But it is not simply the object asserting itself in the milieu of light, information, and electricity. Much more is encoded in the image: indexes of past readings and the act of scanning itself.
An incomplete inventory of modifications to the book through reading and other typical events in the life of the thing: folded pages, underlines, marginal notes, erasures, personal symbolic systems, coffee spills, signatures, stamps, tears, etc. Intimacy between reader and text marking the pages, suggesting some distant future palimpsest in which the original text has finally given way to a mass of negligible marks.
Whereas the effects of reading are cumulative, the scan is a singular event. Pages are spread and pressed flat against a sheet of glass. The binding stretches, occasionally to the point of breaking. A camera driven by a geared down motor slides slowly down the surface of the page. Slight movement by the person scanning (who is also a scanner; this is a man-machine performance) before the scan is complete produces a slight motion blur, the type goes askew, maybe a finger enters the frame of the image. The glass is rarely covered in its entirety by the book and these windows into the actual room where the scanning is done are ultimately rendered as solid, censored black. After the physical scanning process comes post-production. Software—automated or not—straightens the image, corrects the contrast, crops out the useless bits, sharpens the text, and occasionally even attempts to read it. All of this computation wants to repress any traces of reading and scanning, with the obvious goal of returning to the pure book, or an even more Platonic form.
And here’s a link to the open source platform, the Public School, one of Sean’s many excellent online projects with videos by Silvia Federici and Deleuze amongst others.
Nils Norman speaking as part of the ‘Changing Places‘ roundtable in Frieze Issue 148:
Many artists are of course complicit with these processes. (It’s hard to generalize about how artists are contributing – or not – as a generic group.) But some who are critical of how they are inscribed within gentrification processes are becoming more militant and refusing to participate in such events. Groups of artists interested in these problems are developing real alternatives amongst themselves, in communities and larger networks, and in that sense are trying to eliminate the ‘rock and the hard place’ option through self-organizing and collective action.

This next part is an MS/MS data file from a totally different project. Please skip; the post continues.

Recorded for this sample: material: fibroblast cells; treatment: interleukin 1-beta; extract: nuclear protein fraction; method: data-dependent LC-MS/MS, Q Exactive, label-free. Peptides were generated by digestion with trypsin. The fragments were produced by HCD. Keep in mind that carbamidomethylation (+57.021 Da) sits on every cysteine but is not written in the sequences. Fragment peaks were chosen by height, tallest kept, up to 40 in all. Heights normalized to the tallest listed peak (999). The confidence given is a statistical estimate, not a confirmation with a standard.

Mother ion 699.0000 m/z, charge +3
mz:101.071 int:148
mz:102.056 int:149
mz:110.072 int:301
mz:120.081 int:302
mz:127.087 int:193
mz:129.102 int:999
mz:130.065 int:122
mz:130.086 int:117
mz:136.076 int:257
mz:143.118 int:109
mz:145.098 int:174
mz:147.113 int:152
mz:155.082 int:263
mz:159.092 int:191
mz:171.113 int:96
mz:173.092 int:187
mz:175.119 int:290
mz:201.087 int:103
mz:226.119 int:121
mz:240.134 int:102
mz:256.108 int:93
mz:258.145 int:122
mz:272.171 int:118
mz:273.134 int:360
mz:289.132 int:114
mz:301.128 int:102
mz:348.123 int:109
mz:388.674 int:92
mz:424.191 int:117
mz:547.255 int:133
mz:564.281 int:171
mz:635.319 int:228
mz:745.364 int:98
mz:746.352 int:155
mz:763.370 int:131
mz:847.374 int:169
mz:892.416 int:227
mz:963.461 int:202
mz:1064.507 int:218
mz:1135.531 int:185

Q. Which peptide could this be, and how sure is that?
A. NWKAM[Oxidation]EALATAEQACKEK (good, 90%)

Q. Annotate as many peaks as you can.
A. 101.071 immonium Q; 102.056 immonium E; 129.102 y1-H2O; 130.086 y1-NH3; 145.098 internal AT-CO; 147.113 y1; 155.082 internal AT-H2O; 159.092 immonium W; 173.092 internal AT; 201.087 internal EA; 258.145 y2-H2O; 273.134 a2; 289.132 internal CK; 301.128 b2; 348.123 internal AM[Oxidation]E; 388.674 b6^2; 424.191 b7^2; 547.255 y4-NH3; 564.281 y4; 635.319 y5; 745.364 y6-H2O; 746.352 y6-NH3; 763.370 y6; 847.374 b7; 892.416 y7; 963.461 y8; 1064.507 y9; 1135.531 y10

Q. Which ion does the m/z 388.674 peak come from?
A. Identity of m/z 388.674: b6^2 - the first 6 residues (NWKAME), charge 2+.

Dan Fox quoting Claes Oldenburg:
‘I am for an art that grows up not knowing it is art at all, an art given the chance of having a starting point of zero.’
‘I am for an artist who vanishes, turning up in a white cap painting signs or hallways.’
Can you make any kind of living as an artist?
“I do feel resentful,” she admits. “I don’t have as much time to think or to read as I’d like. I don’t dislike my job and the people I work with are really nice but, in and of itself, there’s a limit to how excited I can get about selling TV programmes such as Farmer Wants a Wife to Slovenia, although,” she adds, drily, “it was a ratings hit.”
“I’ve seen Arts Council grants and subsidies as being there for people who really require them: if you’ve been a writer for 10 years and there’s nothing else you can do and you can’t get another job, for instance. For me, it’s similar to unemployment benefit really.”
The ‘double jobbers’ making a living while working in the arts
I’m not prepared to live in a bedsit and work in a freezing cold studio. Most of my artist friends have a “bread-and-butter” job. I’m quite lucky to have a good job that I am proud of and which I find stimulating. I don’t have to work too many days – other artists have to spend a lot of time working in bars, waitressing or teaching. My part-time job doesn’t get in the way and is in fact quite good for grounding me. I can spend a lot of time in the studio flailing around and thinking and not doing a lot. If you have less time, you tend to use it more constructively.
Antony Hegarty’s Meltdown: New York pioneers who walked on the wild side
The only recent cloud over the scene has been gentrification, which began under Mayor Rudy Giuliani and went into hyperdrive under Michael Bloomberg, forcing up rents beyond the grasp of most artists. “The real-estate bubble was like cancer,” complains [William] Basinski, who was priced out of Arcadia four years ago by the hipster colonisation of Williamsburg. During the same period the city slashed arts funding. “You used to have ambitious ideas,” says Atlas, “but when funding was cut it had a big impact on what people felt they could think of doing.”
AN would like to thank everyone who came along and everyone involved in the Tanks event on Friday including: Five Years, Making a Living, Tate Modern, Ladies of the Press*, Edward Dorrian, John Trayner, Barry Sykes and Endless Supply, ᏴᏫᏫ Wallin, Elsa Westreicher and Esa Matinvesi for their savvy poster designs.
The resounding comment I took away with me was whether the work suffers if you’re getting paid to make it?